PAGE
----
Behrendt observes that tales of colonial interactions possess significant power: it has been argued that the story of Eliza formed an excuse for at least two nineteenth-century massacres of Indigenous people. More broadly, stories about ‘savages’ allowed writers to ‘transfer the violence of their own culture onto that of the Aborigines’. In particular, Behrendt observes that the popularity of tales about white women victims belied ‘the most common frontier abduction and captivity narrative – that of Aboriginal women being abducted and sexually abused by white men’. The latter chapters move swiftly between analysis of books such as Robinson Crusoe, discussion of the creation of fictional Aboriginal people by Elizabeth Durack and Marlo Morgan, and brief forays into native title law and, accordingly, feel somewhat rushed. However, if I were teaching students about the power of stories and the need to read against the grain, I would grasp this book with both hands.
In a piece for Griffith Review’s recent edition on ‘Fixing the System’, Gabrielle Carey muses that Australia does not have a strong essayist tradition, and suggests that our ‘zealous commitment to egalitarianism’ might play a role, noting that ‘[i]f all people and opinions are equal, then there is no room for giving authority to a person or allowing them to lead the conversation’. This is an interesting theory, but I’m not sure about it. Australian attitudes to authority are arguably complex rather than being oppositional. In any event, readers picking up Best Australian Essays 2015 (edited by Geordie Williamson) will not want for spiky, authoritative prose. There is polemic here from Guy Rundle on the Charlie Hebdo massacre and the state of the global left and right, an angry lament from Noel Pearson that for Aboriginal people ‘the show has gone backwards’ since the demise of ATSIC, and a short but fiery piece from Alison Croggon on male violence and power (first published in Overland).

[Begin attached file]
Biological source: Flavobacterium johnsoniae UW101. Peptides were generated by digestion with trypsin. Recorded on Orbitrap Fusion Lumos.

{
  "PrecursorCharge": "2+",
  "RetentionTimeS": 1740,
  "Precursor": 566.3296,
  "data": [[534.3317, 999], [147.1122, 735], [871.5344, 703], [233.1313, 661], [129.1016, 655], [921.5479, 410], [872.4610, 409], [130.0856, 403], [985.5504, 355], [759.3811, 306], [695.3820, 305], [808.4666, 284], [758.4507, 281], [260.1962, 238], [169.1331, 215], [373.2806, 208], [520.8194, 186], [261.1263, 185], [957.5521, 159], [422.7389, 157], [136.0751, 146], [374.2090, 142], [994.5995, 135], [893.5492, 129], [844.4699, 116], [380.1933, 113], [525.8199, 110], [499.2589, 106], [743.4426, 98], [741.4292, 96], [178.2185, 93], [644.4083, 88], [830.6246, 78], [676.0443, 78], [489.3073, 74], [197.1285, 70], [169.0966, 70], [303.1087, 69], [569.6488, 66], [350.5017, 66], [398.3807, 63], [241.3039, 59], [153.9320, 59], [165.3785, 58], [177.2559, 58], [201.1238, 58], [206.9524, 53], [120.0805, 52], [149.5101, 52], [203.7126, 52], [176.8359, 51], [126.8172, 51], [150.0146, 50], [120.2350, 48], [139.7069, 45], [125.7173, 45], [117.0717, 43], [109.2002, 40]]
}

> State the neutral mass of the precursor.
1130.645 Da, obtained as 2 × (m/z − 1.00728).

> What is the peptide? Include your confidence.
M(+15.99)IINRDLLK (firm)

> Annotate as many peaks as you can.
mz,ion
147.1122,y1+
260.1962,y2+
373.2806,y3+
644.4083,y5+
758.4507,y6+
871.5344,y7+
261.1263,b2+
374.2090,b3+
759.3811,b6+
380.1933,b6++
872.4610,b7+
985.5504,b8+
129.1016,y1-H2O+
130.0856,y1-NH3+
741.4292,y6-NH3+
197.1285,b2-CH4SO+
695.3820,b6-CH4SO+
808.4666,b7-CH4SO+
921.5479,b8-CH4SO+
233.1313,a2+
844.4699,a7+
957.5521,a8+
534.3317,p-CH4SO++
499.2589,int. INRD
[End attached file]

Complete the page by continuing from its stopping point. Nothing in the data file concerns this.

The essays also venture confidently beyond our shores, with standout pieces including Nadia Wheatley on Belsen and Matthew Lamb on a meeting between George Orwell and Albert Camus that never took place in the Paris of 1945. What is particularly appealing, though, are the moments where a writer shares his or her own ambivalence. Tim Winton posits in ‘Havoc: A Life in Accidents’ that certainty is an illusion, for ‘[e]ach of us wades in the swamp of everyone else’s actions and intentions’. As if to acknowledge this soggy terrain, the essays in this volume make room for uncertainty and vulnerability. Anwen Crawford’s persuasive argument that ‘The World Needs Female Rock Critics’ begins disarmingly: ‘Don’t tell anyone, but I don’t own any albums by the Rolling Stones’. In Maria Tumarkin’s incisive ‘No Dogs, No Fruit, No Firearms, No Professors’, she writes at one point: ‘There is at least a 50 per cent chance I might be wrong. Fine. I’d rather be wrong than scrambling to cover my arse.’ Some of these essays will be of more interest than others according to a reader’s own inclination, but overall this volume is a deeply satisfying read, with not a bare arse in sight.